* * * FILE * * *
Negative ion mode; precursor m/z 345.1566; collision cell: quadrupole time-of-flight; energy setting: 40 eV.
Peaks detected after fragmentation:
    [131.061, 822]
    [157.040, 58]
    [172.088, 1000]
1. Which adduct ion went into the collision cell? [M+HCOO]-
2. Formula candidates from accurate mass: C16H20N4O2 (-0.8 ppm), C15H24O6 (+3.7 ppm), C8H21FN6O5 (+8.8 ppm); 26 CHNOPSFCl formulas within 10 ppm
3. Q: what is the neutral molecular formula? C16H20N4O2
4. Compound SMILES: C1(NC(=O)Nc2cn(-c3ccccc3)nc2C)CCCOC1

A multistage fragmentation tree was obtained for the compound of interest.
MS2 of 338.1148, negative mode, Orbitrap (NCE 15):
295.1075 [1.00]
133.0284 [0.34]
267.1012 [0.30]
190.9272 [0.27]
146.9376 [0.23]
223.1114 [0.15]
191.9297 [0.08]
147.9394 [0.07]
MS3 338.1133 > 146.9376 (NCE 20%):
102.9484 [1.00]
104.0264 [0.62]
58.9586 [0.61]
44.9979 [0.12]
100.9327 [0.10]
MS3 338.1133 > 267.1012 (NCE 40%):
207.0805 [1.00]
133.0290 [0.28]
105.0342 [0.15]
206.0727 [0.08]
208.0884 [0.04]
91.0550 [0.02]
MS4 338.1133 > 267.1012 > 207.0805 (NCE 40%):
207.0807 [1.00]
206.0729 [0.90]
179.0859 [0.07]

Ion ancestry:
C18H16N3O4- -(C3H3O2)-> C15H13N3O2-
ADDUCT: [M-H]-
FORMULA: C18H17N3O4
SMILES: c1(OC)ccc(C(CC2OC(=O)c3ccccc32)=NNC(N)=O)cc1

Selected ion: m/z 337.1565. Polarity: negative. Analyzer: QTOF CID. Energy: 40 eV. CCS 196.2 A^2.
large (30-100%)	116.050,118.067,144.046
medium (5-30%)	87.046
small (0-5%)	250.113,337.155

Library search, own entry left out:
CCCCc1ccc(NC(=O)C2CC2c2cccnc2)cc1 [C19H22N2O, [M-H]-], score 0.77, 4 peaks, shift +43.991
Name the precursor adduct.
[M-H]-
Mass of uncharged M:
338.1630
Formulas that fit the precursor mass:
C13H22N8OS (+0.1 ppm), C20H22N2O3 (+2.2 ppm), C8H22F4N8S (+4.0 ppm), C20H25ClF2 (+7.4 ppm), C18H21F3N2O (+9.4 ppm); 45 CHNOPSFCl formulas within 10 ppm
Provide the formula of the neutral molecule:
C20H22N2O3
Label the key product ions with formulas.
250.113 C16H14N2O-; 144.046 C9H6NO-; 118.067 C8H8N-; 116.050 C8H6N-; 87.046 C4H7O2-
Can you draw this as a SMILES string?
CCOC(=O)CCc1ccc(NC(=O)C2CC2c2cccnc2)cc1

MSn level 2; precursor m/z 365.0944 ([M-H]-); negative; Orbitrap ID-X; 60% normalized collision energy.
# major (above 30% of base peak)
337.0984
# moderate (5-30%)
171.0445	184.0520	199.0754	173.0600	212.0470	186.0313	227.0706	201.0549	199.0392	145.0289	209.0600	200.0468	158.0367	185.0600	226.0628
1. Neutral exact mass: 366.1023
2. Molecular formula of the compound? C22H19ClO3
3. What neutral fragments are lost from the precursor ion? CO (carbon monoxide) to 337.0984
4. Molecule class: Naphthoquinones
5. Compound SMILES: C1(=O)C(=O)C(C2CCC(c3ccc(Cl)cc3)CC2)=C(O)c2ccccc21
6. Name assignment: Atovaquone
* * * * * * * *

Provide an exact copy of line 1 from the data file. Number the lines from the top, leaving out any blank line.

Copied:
Negative ion mode; precursor m/z 345.1566; collision cell: quadrupole time-of-flight; energy setting: 40 eV.